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Low mileage is a relative term

Discussion in 'Ferrari Discussion (not model specific)' started by TheMayor, Oct 6, 2009.

  1. TheMayor

    TheMayor Eight Time F1 World Champ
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    #1 TheMayor, Oct 6, 2009
    Last edited: Oct 6, 2009
    So, what constitutes low mileage?

    For an F car, that's about 2 or 3K a year or less I imagine. But, for your average Toyota, it's probably 10 or 12K.

    Over five years, the Ferrari is considered low mileage at 10K while the Toyota is considered low mileage at 60. Does that make sense? They are both cars for heavens' sake.

    Here's my point. If everyone drove their F cars MORE, there would be

    1) happier owners experiencing more of their cars and

    2) higher resale values for everyone and

    3) the elimination of this crazy notion that a car with 5K miles is somehow better than one with 15 or 20K, so you better sell it before it hit's the "high mileage" mark.


    So, what's my point? We need to encourage more owners to drive their cars for the benefit of the marque. If the trend continues, people will just be eventually afraid to turn the key. Or, worse yet, someone will actually start to say their car is worth more because it has fewer HOURS of use. We will all be forced to keep a "log" of the time the motor runs to justify how good a used car it is.

    I have no idea where this notion that Ferrari's are so special, you can't drive them for fear of losing "value". Mileage is a relative term and so many are sucked up into the "fear of driving because I will lose value" idea that it creates a self fullfilling prophecy.

    We ourselves are just a guilty. When someone finds a car and it has 20 to 50K on the clock, we warn them that it's high mileage and a potential nightmare... that they should look for a better low mileage car. It's our OWN DARN FAULT because we reinforce this notion ourselves to potential new owners, scaring them half to death.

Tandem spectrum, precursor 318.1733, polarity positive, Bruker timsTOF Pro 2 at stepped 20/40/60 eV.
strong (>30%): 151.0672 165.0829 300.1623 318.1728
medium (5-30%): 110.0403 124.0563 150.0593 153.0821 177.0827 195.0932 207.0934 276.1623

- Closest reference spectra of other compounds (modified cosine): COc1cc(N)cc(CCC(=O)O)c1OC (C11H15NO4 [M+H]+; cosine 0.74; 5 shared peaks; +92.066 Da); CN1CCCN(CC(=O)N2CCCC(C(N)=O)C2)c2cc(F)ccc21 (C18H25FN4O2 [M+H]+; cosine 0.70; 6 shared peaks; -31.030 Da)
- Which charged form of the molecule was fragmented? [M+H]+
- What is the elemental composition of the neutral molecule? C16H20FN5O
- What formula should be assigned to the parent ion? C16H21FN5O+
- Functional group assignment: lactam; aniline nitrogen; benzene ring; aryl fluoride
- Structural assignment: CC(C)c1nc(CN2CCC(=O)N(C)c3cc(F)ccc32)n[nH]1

Why? Why is a well maintaned car with higher mileage any worse than a lower one that sat on it's tires in garage for most of it's life? Is this really good advice for ALL owners? Sorry, I don't think so... Father time still takes it's toll on fuel, oils, oxidation, gaskets, electrical components, leather, steel, plastic, and paint if it's sitting still or running around town.

    Mileage is only one of the keys to a fine machine. Because we ourselves don't drive our cars enough, we just add fuel to this idea. If the passionate owners can't even justify driving their cars more than 3K a year, how can we expect others to break this disasterous trend. Who started it in the first place????

    End of rant..
     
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  3. mwr4440

    mwr4440 Four Time F1 World Champ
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    As long as people buy, not for the love of the marqee, but as a perceived "investment," as the main motivational factor to part with the money, your wish will never materialize.


    And from the threads and posts here, that perceived "investment" attitude seems to be quite strong among many(most?) members. There seems to be a lot of posts about loss or gain of value that I honestly and respectfully do not understand. Poor upbringing on my part perhaps.


    No judgement passed upon any member, just an observation.



    And since it is intuitively obvious that a car with 20K miles on the clock is worth less than a car with only 7K miles on the clock, the "Value Myth" will always be with us.


    "Low Milage" will ALWAYS be seen as important even when it RARELY (yes, there are a few instances where it REALLY CAN BE), rarely ever is.
     
  4. JoeZaff

    JoeZaff F1 Veteran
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    While I agree with you conceptually, the practical reality is that, as you pour on the miles cosmetic bits begin to wear out and age or break. IE, interior trim pieces, fog lights, leather, vinyl, paint, etc. Ferrari then compounds the problem by making the vast majority of these pieces unavailable after about ten years. So, if you were a kid dreaming of growing up one day and having, say a 328 or Testarossa, and were in the market today, you would probably want the car that looks pristine (just as you imagined it). Even though you may not care about the mileage per se, cosmetically, low mileage cars are USUALLY, in excellent condition, while most high mileage cars will have some "patina", which you wont be able to remedy at anything less than stupid money. A good friend of mine is a Ferrari broker (and shall remain nameless), he once told me, buy the car with the best interior you can, or you will forever be reminded of the compromise.

    I am driving my car about 3K a year (which is as much as I have time for). In doing so, I am killing the resale value. Its OK though, this one's a keeper, and I thank the previous owner for those 22 years of spending stupid money on maintenance while barely driving her!